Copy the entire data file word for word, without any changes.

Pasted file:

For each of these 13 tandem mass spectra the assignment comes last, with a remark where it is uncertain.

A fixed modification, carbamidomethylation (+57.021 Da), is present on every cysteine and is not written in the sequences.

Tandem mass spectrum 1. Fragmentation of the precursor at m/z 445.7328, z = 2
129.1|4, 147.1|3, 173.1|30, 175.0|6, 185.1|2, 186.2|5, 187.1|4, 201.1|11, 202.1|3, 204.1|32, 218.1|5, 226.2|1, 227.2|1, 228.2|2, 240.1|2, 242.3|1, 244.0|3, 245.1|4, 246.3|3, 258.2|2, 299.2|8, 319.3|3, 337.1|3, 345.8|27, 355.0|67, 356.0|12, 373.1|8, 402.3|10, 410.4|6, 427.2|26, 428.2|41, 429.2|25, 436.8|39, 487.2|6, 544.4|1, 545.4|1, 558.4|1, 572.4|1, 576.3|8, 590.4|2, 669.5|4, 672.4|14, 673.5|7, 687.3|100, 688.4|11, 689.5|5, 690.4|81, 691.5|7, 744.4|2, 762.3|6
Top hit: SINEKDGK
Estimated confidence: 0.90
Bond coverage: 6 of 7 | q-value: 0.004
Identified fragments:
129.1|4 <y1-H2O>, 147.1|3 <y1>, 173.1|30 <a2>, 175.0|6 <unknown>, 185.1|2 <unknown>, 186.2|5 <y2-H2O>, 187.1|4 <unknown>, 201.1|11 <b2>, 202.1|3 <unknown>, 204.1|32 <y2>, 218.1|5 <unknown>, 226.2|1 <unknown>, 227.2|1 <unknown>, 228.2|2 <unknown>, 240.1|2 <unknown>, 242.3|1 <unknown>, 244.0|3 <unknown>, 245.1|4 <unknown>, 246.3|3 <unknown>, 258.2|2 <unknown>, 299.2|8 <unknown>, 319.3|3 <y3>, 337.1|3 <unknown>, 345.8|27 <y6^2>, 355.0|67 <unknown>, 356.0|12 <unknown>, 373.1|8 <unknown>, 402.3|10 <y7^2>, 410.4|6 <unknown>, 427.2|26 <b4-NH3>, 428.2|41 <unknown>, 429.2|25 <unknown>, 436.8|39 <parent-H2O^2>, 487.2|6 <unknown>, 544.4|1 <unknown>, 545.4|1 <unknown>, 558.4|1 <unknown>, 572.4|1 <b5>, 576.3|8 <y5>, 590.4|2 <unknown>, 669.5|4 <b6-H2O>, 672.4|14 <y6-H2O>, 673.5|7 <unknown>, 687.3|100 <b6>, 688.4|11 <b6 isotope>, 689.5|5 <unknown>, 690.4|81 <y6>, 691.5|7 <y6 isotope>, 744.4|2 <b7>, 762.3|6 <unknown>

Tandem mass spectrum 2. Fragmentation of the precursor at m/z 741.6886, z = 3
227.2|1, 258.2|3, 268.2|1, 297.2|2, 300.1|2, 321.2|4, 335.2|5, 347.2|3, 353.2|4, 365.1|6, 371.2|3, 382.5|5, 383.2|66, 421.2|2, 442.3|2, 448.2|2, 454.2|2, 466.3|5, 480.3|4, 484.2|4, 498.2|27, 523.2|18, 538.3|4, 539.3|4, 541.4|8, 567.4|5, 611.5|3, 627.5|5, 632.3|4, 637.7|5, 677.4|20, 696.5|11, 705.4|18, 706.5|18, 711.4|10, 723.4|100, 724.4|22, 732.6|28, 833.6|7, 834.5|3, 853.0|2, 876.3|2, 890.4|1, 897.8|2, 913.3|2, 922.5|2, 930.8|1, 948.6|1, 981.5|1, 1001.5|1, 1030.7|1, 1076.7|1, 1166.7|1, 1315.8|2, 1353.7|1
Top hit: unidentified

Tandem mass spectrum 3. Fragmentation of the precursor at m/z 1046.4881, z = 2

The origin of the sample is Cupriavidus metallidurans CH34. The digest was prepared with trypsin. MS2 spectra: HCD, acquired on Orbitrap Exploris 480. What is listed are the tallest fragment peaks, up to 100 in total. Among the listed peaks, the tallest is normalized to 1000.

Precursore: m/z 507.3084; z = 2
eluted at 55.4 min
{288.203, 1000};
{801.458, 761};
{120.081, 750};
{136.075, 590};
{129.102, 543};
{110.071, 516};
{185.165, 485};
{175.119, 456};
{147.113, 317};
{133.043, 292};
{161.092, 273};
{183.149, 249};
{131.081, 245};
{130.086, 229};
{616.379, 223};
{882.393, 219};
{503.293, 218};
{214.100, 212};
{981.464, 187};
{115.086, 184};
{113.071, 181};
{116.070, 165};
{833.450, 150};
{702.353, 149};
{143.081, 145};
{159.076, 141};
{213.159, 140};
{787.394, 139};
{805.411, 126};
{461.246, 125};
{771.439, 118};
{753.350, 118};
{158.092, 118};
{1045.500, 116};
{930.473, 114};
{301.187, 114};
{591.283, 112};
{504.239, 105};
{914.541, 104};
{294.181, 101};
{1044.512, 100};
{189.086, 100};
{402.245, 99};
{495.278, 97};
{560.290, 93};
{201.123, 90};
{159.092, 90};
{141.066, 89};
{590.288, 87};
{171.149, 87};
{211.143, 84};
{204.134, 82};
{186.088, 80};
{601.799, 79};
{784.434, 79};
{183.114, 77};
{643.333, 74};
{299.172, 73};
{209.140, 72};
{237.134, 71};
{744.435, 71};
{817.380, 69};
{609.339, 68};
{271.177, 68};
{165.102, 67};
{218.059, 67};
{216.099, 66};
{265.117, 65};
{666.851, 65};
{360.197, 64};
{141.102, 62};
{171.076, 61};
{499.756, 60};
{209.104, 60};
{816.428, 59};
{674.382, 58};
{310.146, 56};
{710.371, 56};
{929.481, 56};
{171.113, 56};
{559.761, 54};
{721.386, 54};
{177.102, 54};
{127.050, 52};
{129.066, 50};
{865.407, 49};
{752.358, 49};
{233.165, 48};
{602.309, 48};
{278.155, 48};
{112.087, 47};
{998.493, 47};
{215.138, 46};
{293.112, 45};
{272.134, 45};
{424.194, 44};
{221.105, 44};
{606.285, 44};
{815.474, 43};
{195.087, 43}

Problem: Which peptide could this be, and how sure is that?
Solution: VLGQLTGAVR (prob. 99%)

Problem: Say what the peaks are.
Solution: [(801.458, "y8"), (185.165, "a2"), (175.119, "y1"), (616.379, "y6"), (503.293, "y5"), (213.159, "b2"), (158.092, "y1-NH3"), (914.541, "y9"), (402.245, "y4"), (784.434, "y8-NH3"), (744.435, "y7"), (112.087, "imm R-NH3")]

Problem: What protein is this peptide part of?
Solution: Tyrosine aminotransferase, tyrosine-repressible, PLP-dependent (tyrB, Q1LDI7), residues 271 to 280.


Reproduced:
For each of these 13 tandem mass spectra the assignment comes last, with a remark where it is uncertain.

A fixed modification, carbamidomethylation (+57.021 Da), is present on every cysteine and is not written in the sequences.

Tandem mass spectrum 1. Fragmentation of the precursor at m/z 445.7328, z = 2
129.1|4, 147.1|3, 173.1|30, 175.0|6, 185.1|2, 186.2|5, 187.1|4, 201.1|11, 202.1|3, 204.1|32, 218.1|5, 226.2|1, 227.2|1, 228.2|2, 240.1|2, 242.3|1, 244.0|3, 245.1|4, 246.3|3, 258.2|2, 299.2|8, 319.3|3, 337.1|3, 345.8|27, 355.0|67, 356.0|12, 373.1|8, 402.3|10, 410.4|6, 427.2|26, 428.2|41, 429.2|25, 436.8|39, 487.2|6, 544.4|1, 545.4|1, 558.4|1, 572.4|1, 576.3|8, 590.4|2, 669.5|4, 672.4|14, 673.5|7, 687.3|100, 688.4|11, 689.5|5, 690.4|81, 691.5|7, 744.4|2, 762.3|6
Top hit: SINEKDGK
Estimated confidence: 0.90
Bond coverage: 6 of 7 | q-value: 0.004
Identified fragments:
129.1|4 <y1-H2O>, 147.1|3 <y1>, 173.1|30 <a2>, 175.0|6 <unknown>, 185.1|2 <unknown>, 186.2|5 <y2-H2O>, 187.1|4 <unknown>, 201.1|11 <b2>, 202.1|3 <unknown>, 204.1|32 <y2>, 218.1|5 <unknown>, 226.2|1 <unknown>, 227.2|1 <unknown>, 228.2|2 <unknown>, 240.1|2 <unknown>, 242.3|1 <unknown>, 244.0|3 <unknown>, 245.1|4 <unknown>, 246.3|3 <unknown>, 258.2|2 <unknown>, 299.2|8 <unknown>, 319.3|3 <y3>, 337.1|3 <unknown>, 345.8|27 <y6^2>, 355.0|67 <unknown>, 356.0|12 <unknown>, 373.1|8 <unknown>, 402.3|10 <y7^2>, 410.4|6 <unknown>, 427.2|26 <b4-NH3>, 428.2|41 <unknown>, 429.2|25 <unknown>, 436.8|39 <parent-H2O^2>, 487.2|6 <unknown>, 544.4|1 <unknown>, 545.4|1 <unknown>, 558.4|1 <unknown>, 572.4|1 <b5>, 576.3|8 <y5>, 590.4|2 <unknown>, 669.5|4 <b6-H2O>, 672.4|14 <y6-H2O>, 673.5|7 <unknown>, 687.3|100 <b6>, 688.4|11 <b6 isotope>, 689.5|5 <unknown>, 690.4|81 <y6>, 691.5|7 <y6 isotope>, 744.4|2 <b7>, 762.3|6 <unknown>

Tandem mass spectrum 2. Fragmentation of the precursor at m/z 741.6886, z = 3
227.2|1, 258.2|3, 268.2|1, 297.2|2, 300.1|2, 321.2|4, 335.2|5, 347.2|3, 353.2|4, 365.1|6, 371.2|3, 382.5|5, 383.2|66, 421.2|2, 442.3|2, 448.2|2, 454.2|2, 466.3|5, 480.3|4, 484.2|4, 498.2|27, 523.2|18, 538.3|4, 539.3|4, 541.4|8, 567.4|5, 611.5|3, 627.5|5, 632.3|4, 637.7|5, 677.4|20, 696.5|11, 705.4|18, 706.5|18, 711.4|10, 723.4|100, 724.4|22, 732.6|28, 833.6|7, 834.5|3, 853.0|2, 876.3|2, 890.4|1, 897.8|2, 913.3|2, 922.5|2, 930.8|1, 948.6|1, 981.5|1, 1001.5|1, 1030.7|1, 1076.7|1, 1166.7|1, 1315.8|2, 1353.7|1
Top hit: unidentified

Tandem mass spectrum 3. Fragmentation of the precursor at m/z 1046.4881, z = 2

The origin of the sample is Cupriavidus metallidurans CH34. The digest was prepared with trypsin. MS2 spectra: HCD, acquired on Orbitrap Exploris 480. What is listed are the tallest fragment peaks, up to 100 in total. Among the listed peaks, the tallest is normalized to 1000.

Precursore: m/z 507.3084; z = 2
eluted at 55.4 min
{288.203, 1000};
{801.458, 761};
{120.081, 750};
{136.075, 590};
{129.102, 543};
{110.071, 516};
{185.165, 485};
{175.119, 456};
{147.113, 317};
{133.043, 292};
{161.092, 273};
{183.149, 249};
{131.081, 245};
{130.086, 229};
{616.379, 223};
{882.393, 219};
{503.293, 218};
{214.100, 212};
{981.464, 187};
{115.086, 184};
{113.071, 181};
{116.070, 165};
{833.450, 150};
{702.353, 149};
{143.081, 145};
{159.076, 141};
{213.159, 140};
{787.394, 139};
{805.411, 126};
{461.246, 125};
{771.439, 118};
{753.350, 118};
{158.092, 118};
{1045.500, 116};
{930.473, 114};
{301.187, 114};
{591.283, 112};
{504.239, 105};
{914.541, 104};
{294.181, 101};
{1044.512, 100};
{189.086, 100};
{402.245, 99};
{495.278, 97};
{560.290, 93};
{201.123, 90};
{159.092, 90};
{141.066, 89};
{590.288, 87};
{171.149, 87};
{211.143, 84};
{204.134, 82};
{186.088, 80};
{601.799, 79};
{784.434, 79};
{183.114, 77};
{643.333, 74};
{299.172, 73};
{209.140, 72};
{237.134, 71};
{744.435, 71};
{817.380, 69};
{609.339, 68};
{271.177, 68};
{165.102, 67};
{218.059, 67};
{216.099, 66};
{265.117, 65};
{666.851, 65};
{360.197, 64};
{141.102, 62};
{171.076, 61};
{499.756, 60};
{209.104, 60};
{816.428, 59};
{674.382, 58};
{310.146, 56};
{710.371, 56};
{929.481, 56};
{171.113, 56};
{559.761, 54};
{721.386, 54};
{177.102, 54};
{127.050, 52};
{129.066, 50};
{865.407, 49};
{752.358, 49};
{233.165, 48};
{602.309, 48};
{278.155, 48};
{112.087, 47};
{998.493, 47};
{215.138, 46};
{293.112, 45};
{272.134, 45};
{424.194, 44};
{221.105, 44};
{606.285, 44};
{815.474, 43};
{195.087, 43}

Problem: Which peptide could this be, and how sure is that?
Solution: VLGQLTGAVR (prob. 99%)

Problem: Say what the peaks are.
Solution: [(801.458, "y8"), (185.165, "a2"), (175.119, "y1"), (616.379, "y6"), (503.293, "y5"), (213.159, "b2"), (158.092, "y1-NH3"), (914.541, "y9"), (402.245, "y4"), (784.434, "y8-NH3"), (744.435, "y7"), (112.087, "imm R-NH3")]

Problem: What protein is this peptide part of?
Solution: Tyrosine aminotransferase, tyrosine-repressible, PLP-dependent (tyrB, Q1LDI7), residues 271 to 280.